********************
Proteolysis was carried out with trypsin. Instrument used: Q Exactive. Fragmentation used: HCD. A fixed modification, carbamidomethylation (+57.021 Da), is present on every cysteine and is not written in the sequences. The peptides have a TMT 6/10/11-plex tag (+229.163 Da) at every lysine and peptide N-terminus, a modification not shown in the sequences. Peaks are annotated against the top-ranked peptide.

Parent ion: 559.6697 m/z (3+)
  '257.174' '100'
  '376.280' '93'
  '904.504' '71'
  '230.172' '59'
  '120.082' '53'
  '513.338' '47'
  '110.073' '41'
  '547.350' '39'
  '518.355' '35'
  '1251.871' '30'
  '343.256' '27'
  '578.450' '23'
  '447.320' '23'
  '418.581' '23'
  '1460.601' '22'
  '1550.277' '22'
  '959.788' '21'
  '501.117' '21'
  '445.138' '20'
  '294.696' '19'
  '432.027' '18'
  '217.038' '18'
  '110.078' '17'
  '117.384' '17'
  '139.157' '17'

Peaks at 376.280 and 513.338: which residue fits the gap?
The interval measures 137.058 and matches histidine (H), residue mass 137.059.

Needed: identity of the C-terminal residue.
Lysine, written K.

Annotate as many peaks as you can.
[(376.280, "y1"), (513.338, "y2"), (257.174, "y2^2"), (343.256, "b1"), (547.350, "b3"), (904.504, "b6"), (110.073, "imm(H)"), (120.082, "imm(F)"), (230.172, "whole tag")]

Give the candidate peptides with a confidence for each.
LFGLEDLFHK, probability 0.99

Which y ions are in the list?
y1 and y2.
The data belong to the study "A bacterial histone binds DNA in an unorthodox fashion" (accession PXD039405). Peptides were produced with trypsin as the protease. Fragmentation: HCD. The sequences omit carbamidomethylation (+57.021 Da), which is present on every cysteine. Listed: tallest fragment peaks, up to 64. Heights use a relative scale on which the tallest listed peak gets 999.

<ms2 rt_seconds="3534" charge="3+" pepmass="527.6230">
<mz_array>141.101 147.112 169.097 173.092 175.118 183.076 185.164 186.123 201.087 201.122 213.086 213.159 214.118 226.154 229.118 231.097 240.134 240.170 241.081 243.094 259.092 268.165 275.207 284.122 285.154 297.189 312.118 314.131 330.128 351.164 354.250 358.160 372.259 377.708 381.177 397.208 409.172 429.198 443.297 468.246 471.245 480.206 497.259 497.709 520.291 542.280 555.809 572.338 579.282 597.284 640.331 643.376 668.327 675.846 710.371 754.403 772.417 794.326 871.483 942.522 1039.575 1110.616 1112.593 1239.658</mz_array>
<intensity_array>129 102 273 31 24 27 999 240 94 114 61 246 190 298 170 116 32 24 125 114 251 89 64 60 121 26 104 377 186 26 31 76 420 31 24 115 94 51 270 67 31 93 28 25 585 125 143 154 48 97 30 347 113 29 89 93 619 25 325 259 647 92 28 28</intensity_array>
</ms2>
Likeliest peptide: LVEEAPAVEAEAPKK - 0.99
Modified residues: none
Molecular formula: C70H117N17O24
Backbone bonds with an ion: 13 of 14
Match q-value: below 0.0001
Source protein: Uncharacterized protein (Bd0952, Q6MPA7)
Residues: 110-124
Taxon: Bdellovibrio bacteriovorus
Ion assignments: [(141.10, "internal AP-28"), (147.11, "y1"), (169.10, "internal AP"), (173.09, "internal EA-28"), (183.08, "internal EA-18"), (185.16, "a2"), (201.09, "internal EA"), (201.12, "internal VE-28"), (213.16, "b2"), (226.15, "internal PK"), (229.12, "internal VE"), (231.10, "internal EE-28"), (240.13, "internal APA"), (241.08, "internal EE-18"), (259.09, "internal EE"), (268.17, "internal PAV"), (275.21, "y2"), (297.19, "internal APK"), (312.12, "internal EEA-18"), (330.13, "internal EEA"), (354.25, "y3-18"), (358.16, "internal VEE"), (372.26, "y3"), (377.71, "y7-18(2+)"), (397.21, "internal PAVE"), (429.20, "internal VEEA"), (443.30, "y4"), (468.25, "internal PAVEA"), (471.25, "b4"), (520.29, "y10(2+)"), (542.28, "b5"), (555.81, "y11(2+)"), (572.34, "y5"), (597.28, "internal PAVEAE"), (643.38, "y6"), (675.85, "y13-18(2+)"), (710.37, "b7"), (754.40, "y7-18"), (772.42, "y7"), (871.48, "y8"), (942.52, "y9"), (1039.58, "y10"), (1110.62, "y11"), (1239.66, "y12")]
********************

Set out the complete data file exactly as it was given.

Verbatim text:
Proteolysis was carried out with trypsin. Instrument used: Q Exactive. Fragmentation used: HCD. A fixed modification, carbamidomethylation (+57.021 Da), is present on every cysteine and is not written in the sequences. The peptides have a TMT 6/10/11-plex tag (+229.163 Da) at every lysine and peptide N-terminus, a modification not shown in the sequences. Peaks are annotated against the top-ranked peptide.

Parent ion: 559.6697 m/z (3+)
  '257.174' '100'
  '376.280' '93'
  '904.504' '71'
  '230.172' '59'
  '120.082' '53'
  '513.338' '47'
  '110.073' '41'
  '547.350' '39'
  '518.355' '35'
  '1251.871' '30'
  '343.256' '27'
  '578.450' '23'
  '447.320' '23'
  '418.581' '23'
  '1460.601' '22'
  '1550.277' '22'
  '959.788' '21'
  '501.117' '21'
  '445.138' '20'
  '294.696' '19'
  '432.027' '18'
  '217.038' '18'
  '110.078' '17'
  '117.384' '17'
  '139.157' '17'

Peaks at 376.280 and 513.338: which residue fits the gap?
The interval measures 137.058 and matches histidine (H), residue mass 137.059.

Needed: identity of the C-terminal residue.
Lysine, written K.

Annotate as many peaks as you can.
[(376.280, "y1"), (513.338, "y2"), (257.174, "y2^2"), (343.256, "b1"), (547.350, "b3"), (904.504, "b6"), (110.073, "imm(H)"), (120.082, "imm(F)"), (230.172, "whole tag")]

Give the candidate peptides with a confidence for each.
LFGLEDLFHK, probability 0.99

Which y ions are in the list?
y1 and y2.
The data belong to the study "A bacterial histone binds DNA in an unorthodox fashion" (accession PXD039405). Peptides were produced with trypsin as the protease. Fragmentation: HCD. The sequences omit carbamidomethylation (+57.021 Da), which is present on every cysteine. Listed: tallest fragment peaks, up to 64. Heights use a relative scale on which the tallest listed peak gets 999.

<ms2 rt_seconds="3534" charge="3+" pepmass="527.6230">
<mz_array>141.101 147.112 169.097 173.092 175.118 183.076 185.164 186.123 201.087 201.122 213.086 213.159 214.118 226.154 229.118 231.097 240.134 240.170 241.081 243.094 259.092 268.165 275.207 284.122 285.154 297.189 312.118 314.131 330.128 351.164 354.250 358.160 372.259 377.708 381.177 397.208 409.172 429.198 443.297 468.246 471.245 480.206 497.259 497.709 520.291 542.280 555.809 572.338 579.282 597.284 640.331 643.376 668.327 675.846 710.371 754.403 772.417 794.326 871.483 942.522 1039.575 1110.616 1112.593 1239.658</mz_array>
<intensity_array>129 102 273 31 24 27 999 240 94 114 61 246 190 298 170 116 32 24 125 114 251 89 64 60 121 26 104 377 186 26 31 76 420 31 24 115 94 51 270 67 31 93 28 25 585 125 143 154 48 97 30 347 113 29 89 93 619 25 325 259 647 92 28 28</intensity_array>
</ms2>
Likeliest peptide: LVEEAPAVEAEAPKK - 0.99
Modified residues: none
Molecular formula: C70H117N17O24
Backbone bonds with an ion: 13 of 14
Match q-value: below 0.0001
Source protein: Uncharacterized protein (Bd0952, Q6MPA7)
Residues: 110-124
Taxon: Bdellovibrio bacteriovorus
Ion assignments: [(141.10, "internal AP-28"), (147.11, "y1"), (169.10, "internal AP"), (173.09, "internal EA-28"), (183.08, "internal EA-18"), (185.16, "a2"), (201.09, "internal EA"), (201.12, "internal VE-28"), (213.16, "b2"), (226.15, "internal PK"), (229.12, "internal VE"), (231.10, "internal EE-28"), (240.13, "internal APA"), (241.08, "internal EE-18"), (259.09, "internal EE"), (268.17, "internal PAV"), (275.21, "y2"), (297.19, "internal APK"), (312.12, "internal EEA-18"), (330.13, "internal EEA"), (354.25, "y3-18"), (358.16, "internal VEE"), (372.26, "y3"), (377.71, "y7-18(2+)"), (397.21, "internal PAVE"), (429.20, "internal VEEA"), (443.30, "y4"), (468.25, "internal PAVEA"), (471.25, "b4"), (520.29, "y10(2+)"), (542.28, "b5"), (555.81, "y11(2+)"), (572.34, "y5"), (597.28, "internal PAVEAE"), (643.38, "y6"), (675.85, "y13-18(2+)"), (710.37, "b7"), (754.40, "y7-18"), (772.42, "y7"), (871.48, "y8"), (942.52, "y9"), (1039.58, "y10"), (1110.62, "y11"), (1239.66, "y12")]